MSNBC host Chris Hayes appeared to have misunderstood the American political process, which included the Electoral College, elections for the House of Representatives and Senate, drawing of congressional districts, and the U.S. Constitution. In a recent segment, before a live audience, Hayes claimed, “ [T]he weirdest thing about the Electoral College is the fact that if it wasn’t specifically in the Constitution for the presidency, it would be unconstitutional.”
WATCH: @chrislhayes on the electoral college: “The weirdest thing about the electoral college is the fact that if it wasn't specifically in the Constitution for the presidency, it would be unconstitutional.” #inners pic.twitter.com/bA5n31w03y
— All In with Chris Hayes (@allinwithchris) August 31, 2019
WATCH: @chrislhayes on the electoral college: “The weirdest thing about the electoral college is the fact that if it wasn’t specifically in the Constitution for the presidency, it would be unconstitutional.” #inners pic.twitter.com/bA5n31w03y
– All In w/Chris Hayes (@allinwithchris) August 31, 2019
In other words, Hayes alleged that the Electoral College would have been unconstitutional if it was not included in the U.S. Constitution. He believed that the Electoral College contradicted a Supreme Court decision that one person equals one vote and added that the Electoral College disenfranchises American voters. Hayes said, “There are all sorts of crazy representational systems that were created that would not give one person, one vote and would disenfranchise certain minorities. You can guess which ones.”
He then said the Electoral College permits district lines being drawn in a way to disenfranchise minority voters across America. However, Hayes is describing gerrymandering, which is a political tactic used by one political party to draw district lines to favor their party. The Electoral College does not handle district lines, but handles overall votes for each state during a presidential election and not a congressional or senate election.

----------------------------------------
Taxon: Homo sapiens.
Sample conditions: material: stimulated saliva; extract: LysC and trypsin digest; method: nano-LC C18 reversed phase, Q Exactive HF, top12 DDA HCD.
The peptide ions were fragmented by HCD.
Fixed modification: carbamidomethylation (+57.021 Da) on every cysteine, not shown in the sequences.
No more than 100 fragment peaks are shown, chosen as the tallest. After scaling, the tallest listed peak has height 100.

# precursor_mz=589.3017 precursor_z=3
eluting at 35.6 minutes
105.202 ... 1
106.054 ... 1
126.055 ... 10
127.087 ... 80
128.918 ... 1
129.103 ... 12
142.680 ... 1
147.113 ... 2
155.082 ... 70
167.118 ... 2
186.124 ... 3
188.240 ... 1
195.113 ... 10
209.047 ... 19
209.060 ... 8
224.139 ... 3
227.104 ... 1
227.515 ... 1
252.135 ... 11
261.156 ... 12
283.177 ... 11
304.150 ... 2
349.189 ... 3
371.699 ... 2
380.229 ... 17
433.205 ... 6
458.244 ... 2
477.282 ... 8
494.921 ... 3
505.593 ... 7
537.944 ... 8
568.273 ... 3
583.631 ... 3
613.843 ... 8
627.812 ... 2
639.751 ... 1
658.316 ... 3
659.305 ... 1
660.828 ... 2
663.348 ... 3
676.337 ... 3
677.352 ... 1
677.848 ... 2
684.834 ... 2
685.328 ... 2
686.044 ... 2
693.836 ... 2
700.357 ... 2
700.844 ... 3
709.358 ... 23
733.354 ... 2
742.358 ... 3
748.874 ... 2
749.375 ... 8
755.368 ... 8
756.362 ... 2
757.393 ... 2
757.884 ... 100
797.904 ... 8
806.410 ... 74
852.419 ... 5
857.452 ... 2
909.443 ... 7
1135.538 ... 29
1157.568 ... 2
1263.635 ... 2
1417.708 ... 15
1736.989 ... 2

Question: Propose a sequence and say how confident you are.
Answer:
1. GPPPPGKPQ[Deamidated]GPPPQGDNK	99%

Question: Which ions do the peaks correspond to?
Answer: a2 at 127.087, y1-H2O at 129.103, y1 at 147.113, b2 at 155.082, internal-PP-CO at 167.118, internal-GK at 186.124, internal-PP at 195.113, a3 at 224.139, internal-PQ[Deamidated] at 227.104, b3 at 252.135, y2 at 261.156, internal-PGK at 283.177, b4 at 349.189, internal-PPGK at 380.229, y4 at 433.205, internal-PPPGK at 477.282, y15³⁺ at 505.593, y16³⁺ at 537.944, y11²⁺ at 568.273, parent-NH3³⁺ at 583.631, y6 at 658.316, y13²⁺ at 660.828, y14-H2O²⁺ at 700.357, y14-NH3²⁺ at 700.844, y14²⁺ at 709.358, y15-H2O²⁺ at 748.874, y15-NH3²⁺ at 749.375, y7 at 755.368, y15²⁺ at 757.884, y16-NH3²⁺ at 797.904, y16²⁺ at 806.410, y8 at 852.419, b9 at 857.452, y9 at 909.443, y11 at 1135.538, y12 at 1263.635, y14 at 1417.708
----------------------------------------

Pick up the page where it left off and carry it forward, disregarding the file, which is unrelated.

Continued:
For his next topic, Hayes compared the perceived problems of the Electoral College to voting in House of Representatives and U.S. Senate races. He said the following:
“The basic principle behind one person, one vote, the candidate with the most votes wins, those are the basic principles that are applied everywhere in the United States, in every election, from dog catcher, to state senator to governor up to two institutions, the two most powerful: the United States senate and, this might be for another show, but you might have noticed, the same number of senators represent the 40 million people of California and the half-a-million people of Wyoming. Not really one person, one votee. And then, of course, the other institution, the presidency.”
However, Hayes missed the point of congressional and senate elections. Both the House of Representatives and the Senate are represented by legislators elected by the people, not the Electoral College. He inadvertently pointed out the benefits of the Electoral College, specifically that the president will have to cater to Americans across low-density and high-density population states to win the presidency.
Hayes’s anti-Electoral College segment illustrated his misunderstanding about the practice, which only applies to a presidential election and not congressional or senate elections.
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